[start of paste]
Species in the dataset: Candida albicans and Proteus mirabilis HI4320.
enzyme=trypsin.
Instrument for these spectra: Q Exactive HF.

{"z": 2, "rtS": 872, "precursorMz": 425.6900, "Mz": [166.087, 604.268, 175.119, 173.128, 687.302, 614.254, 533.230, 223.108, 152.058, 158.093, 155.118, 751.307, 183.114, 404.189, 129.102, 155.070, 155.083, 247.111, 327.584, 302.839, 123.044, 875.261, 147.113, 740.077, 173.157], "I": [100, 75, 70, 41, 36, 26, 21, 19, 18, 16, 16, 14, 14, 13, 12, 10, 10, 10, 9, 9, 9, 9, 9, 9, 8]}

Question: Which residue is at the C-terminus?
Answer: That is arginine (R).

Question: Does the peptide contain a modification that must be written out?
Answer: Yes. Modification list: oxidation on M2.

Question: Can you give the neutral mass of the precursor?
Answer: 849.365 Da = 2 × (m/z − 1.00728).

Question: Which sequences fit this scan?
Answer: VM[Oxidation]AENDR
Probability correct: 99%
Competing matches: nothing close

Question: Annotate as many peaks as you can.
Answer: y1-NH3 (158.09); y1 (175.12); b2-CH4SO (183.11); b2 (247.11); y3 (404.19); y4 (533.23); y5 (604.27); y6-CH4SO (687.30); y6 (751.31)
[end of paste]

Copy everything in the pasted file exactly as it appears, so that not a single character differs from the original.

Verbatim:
Species in the dataset: Candida albicans and Proteus mirabilis HI4320.
enzyme=trypsin.
Instrument for these spectra: Q Exactive HF.

{"z": 2, "rtS": 872, "precursorMz": 425.6900, "Mz": [166.087, 604.268, 175.119, 173.128, 687.302, 614.254, 533.230, 223.108, 152.058, 158.093, 155.118, 751.307, 183.114, 404.189, 129.102, 155.070, 155.083, 247.111, 327.584, 302.839, 123.044, 875.261, 147.113, 740.077, 173.157], "I": [100, 75, 70, 41, 36, 26, 21, 19, 18, 16, 16, 14, 14, 13, 12, 10, 10, 10, 9, 9, 9, 9, 9, 9, 8]}

Question: Which residue is at the C-terminus?
Answer: That is arginine (R).

Question: Does the peptide contain a modification that must be written out?
Answer: Yes. Modification list: oxidation on M2.

Question: Can you give the neutral mass of the precursor?
Answer: 849.365 Da = 2 × (m/z − 1.00728).

Question: Which sequences fit this scan?
Answer: VM[Oxidation]AENDR
Probability correct: 99%
Competing matches: nothing close

Question: Annotate as many peaks as you can.
Answer: y1-NH3 (158.09); y1 (175.12); b2-CH4SO (183.11); b2 (247.11); y3 (404.19); y4 (533.23); y5 (604.27); y6-CH4SO (687.30); y6 (751.31)